• is_closed: A boolean telling you whether the way geometry is closed, ie the first and last node are the same.
  • nodes: An array with the way node ids.

Relations have the following additional field:

  • members: An array with member tables. Each member table has the fields type (values n, w, or r), ref (member id) and role.

You can do anything in those processing functions to decide what to do with this data. If you are not interested in that OSM object, simply return from the function. If you want to add the OSM object to some table call the add_row() function on that table:

-- definition of the table:
table_pois = osm2pgsql.define_node_table('pois', {
    { column = 'tags', type = 'hstore' },
    { column = 'name', type = 'text' },
    { column = 'geom', type = 'point' },
function osm2pgsql.process_node(object)
        tags = object.tags,
        name =,
        geom = { create = 'point' }

The add_row() function takes a single table parameter, that describes what to fill into all the database columns. Any column not mentioned will be set to NULL.

The geometry column in somewhat special. You have to define a geometry transformation that will be used to transform the OSM object data into a geometry that fits into the geometry column. See the next section for details.

Note that you can't set the object id, this will be handled for you behind the scenes.

Geometry transformations

Currently these geometry transformations are supported:

  • { create = 'point'}. Only valid for nodes, create a 'point' geometry.
  • { create = 'line'}. For ways or relations. Create a 'linestring' or 'multilinestring' geometry.
  • { create = 'area'} For ways or relations. Create a 'polygon' or 'multipolygon' geometry.

Some of these transformations can have parameters:

  • The line transformation has an optional parameter split_at. If this is set to anything other than 0, linestrings longer than this value will be split up into parts no longer than this value.
  • The area transformation has an optional parameter multi. If this is set to false (the default), a multipolygon geometry will be split up into several polygons. If this is set to true, the multipolygon geometry is kept as one. It depends on this parameter whether you need a polygon or multipolygon geometry column.

If no geometry transformation is set, osm2pgsql will, in some cases, assume a default transformation. These are the defaults:

  • For node tables, a point column gets the node location.
  • For way tables, a linestring column gets the complete way geometry, a polygon column gets the way geometry as area (if the way is closed and the area is valid).


Osm2pgsql processes the data in up to two stages. You can mark ways or relations in stage 1 for processing in stage 2 by calling osm2pgsql.mark_way(id) or osm2pgsql.mark_relation(id), respectively. If you don't mark any objects, nothing will be done in stage 2.

You can look at osm2pgsql.stage to see in which stage you are.

In stage 1 you can only look at each OSM object on its own. You can see its id and tags (and possibly timestamp, changeset, user, etc.), but you don't know how this OSM objects relates to other OSM objects (for instance whether a way you are looking at is a member in a relation). If this is enough to decide in which database table(s) and with what data an OSM object should end up in, then you can process the OSM object in stage 1. If, on the other hand, you need some extra information, you have to defer processing to the second stage.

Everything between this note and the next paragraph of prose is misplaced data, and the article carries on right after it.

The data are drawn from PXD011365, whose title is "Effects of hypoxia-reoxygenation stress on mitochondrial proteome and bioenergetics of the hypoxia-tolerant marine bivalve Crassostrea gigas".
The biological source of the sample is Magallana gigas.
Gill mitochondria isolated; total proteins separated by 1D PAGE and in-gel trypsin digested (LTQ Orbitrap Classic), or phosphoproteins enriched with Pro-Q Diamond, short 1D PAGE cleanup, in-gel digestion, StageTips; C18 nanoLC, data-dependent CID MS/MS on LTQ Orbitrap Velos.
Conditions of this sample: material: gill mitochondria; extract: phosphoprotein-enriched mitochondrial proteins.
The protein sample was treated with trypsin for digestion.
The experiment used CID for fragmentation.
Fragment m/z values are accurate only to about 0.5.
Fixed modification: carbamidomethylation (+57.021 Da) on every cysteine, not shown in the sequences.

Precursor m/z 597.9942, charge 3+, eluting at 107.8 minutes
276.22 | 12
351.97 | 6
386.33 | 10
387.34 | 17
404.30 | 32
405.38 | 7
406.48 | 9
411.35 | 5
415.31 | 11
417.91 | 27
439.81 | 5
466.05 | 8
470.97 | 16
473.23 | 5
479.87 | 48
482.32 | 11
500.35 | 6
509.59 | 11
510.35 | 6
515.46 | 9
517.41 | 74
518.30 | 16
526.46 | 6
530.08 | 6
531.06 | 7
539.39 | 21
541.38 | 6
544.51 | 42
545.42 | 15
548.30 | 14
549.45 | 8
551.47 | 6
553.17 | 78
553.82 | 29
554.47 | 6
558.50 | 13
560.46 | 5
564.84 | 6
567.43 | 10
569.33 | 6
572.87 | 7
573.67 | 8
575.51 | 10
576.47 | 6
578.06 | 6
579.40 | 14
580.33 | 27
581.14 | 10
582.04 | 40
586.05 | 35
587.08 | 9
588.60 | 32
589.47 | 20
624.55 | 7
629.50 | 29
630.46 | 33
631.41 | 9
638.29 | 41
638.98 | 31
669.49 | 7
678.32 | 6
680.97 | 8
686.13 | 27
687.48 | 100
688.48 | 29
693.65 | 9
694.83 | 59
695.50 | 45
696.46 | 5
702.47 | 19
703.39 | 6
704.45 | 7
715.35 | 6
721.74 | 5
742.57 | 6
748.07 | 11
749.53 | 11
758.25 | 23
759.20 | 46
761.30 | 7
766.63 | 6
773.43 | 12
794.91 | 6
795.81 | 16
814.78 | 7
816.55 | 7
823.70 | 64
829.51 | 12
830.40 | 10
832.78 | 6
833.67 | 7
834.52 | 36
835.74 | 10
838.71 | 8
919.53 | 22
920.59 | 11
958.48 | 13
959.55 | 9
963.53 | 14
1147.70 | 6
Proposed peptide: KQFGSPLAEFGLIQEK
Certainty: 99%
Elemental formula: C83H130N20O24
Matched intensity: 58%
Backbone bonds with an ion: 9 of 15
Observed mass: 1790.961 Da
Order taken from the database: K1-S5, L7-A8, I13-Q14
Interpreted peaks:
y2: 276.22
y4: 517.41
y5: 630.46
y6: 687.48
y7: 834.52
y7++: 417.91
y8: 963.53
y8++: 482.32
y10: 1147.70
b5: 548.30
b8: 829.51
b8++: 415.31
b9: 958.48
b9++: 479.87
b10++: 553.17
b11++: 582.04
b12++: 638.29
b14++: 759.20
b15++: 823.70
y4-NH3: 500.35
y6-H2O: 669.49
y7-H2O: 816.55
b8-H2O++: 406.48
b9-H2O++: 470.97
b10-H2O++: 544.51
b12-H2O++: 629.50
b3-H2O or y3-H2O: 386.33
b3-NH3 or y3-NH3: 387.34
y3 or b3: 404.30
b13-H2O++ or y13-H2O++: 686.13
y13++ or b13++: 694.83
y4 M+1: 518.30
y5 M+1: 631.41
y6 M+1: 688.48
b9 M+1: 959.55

You want to do all the processing you can in stage 1, because it is faster and there is less memory overhead. For most use cases, stage 1 is enough. If it is not, use stage 1 to store information about OSM objects you will need in stage 2 in some global variable. In stage 2 you can read this information again and use it to decide where and how to store the data in the database.

Command line options

Use the command line option -O flex or --output=flex to enable the flex backend and the -S|--style option to set the Lua config file.

The following command line options have a somewhat different meaning when using the flex backend:

  • -p|--prefix: The table names you are setting in your Lua config files will not get this prefix. You can easily add the prefix in the Lua config yourself.
  • -S|--style: Use this to specify the Lua config file. Without it, osm2pgsql will not work, because it will try to read the default style file.
  • -G|--multi-geometry is not used. Instead, set the type of the geometry column to the type you want, ie polygon vs. multipolygon.

The following command line options are ignored by osm2pgsl when using the flex backend, because they don't make sense in that context:

  • -k|--hstore
  • -j|--hstore-all
  • -z|--hstore-column
  • --hstore-match-only
  • --hstore-add-index
  • -K|--keep-coastlines (Coastline tags are not handled specially in the flex backend.)
  • --tag-transform-script (Set the Lua config file with the -S|--style option.)
  • -G|--multi-geometry (Use the multi option on the geometry transformation instead.)
  • The command line options to set the tablespace are ignored by the flex backend, instead use the data_tablespace or index_tablespace options when defining your table.

Type conversions

The add_row() command will try its best to convert Lua values into corresponding PostgreSQL values. But not all conversions make sense. Here are the detailed rules:

  1. Lua values of type function, userdata, or thread will always result in an error.
  2. The Lua type nil is always converted to NULL.
  3. If the result of a conversion is NULL and the column is defined as NOT NULL, an error is thrown.
  4. The Lua type table is converted to the PostgreSQL type hstore if and only if all keys and values in the table are string values. A Lua table can not be converted to any other PostgreSQL type.
  5. For boolean columns: The number 0 is converted to false, all other numbers are true. Strings are converted as follows: "yes", "true", "1" are true; "no", "false", "0" are false, all others are NULL.
  6. For integer columns (int2, int4, int8): Boolean true is converted to 1, false to 0. Numbers that are not integers or outside the range of the type result in NULL. Strings are converted to integers if possible otherwise the result is NULL.
  7. For real columns: Booleans result in an error, all numbers are used as is, strings are converted to a number, if that is not possible the result is NULL.
  8. For direction columns (stored as int2 in the database): Boolean true is converted to 1, false to 0. The number 0 results in 0, all positive numbers in 1, all negative numbers in -1. Strings "yes" and "1" will result in 1, "no" and "0" in 0, "-1" in -1. All other strings will result in NULL.
  9. For text columns and any other not specially recognized column types, booleans result in an error and numbers are converted to strings.

If you want any other conversions, you have to do them yourself in your Lua code. Osm2pgsql provides some helper functions for other conversions, see the (lua-lib Documentation)[].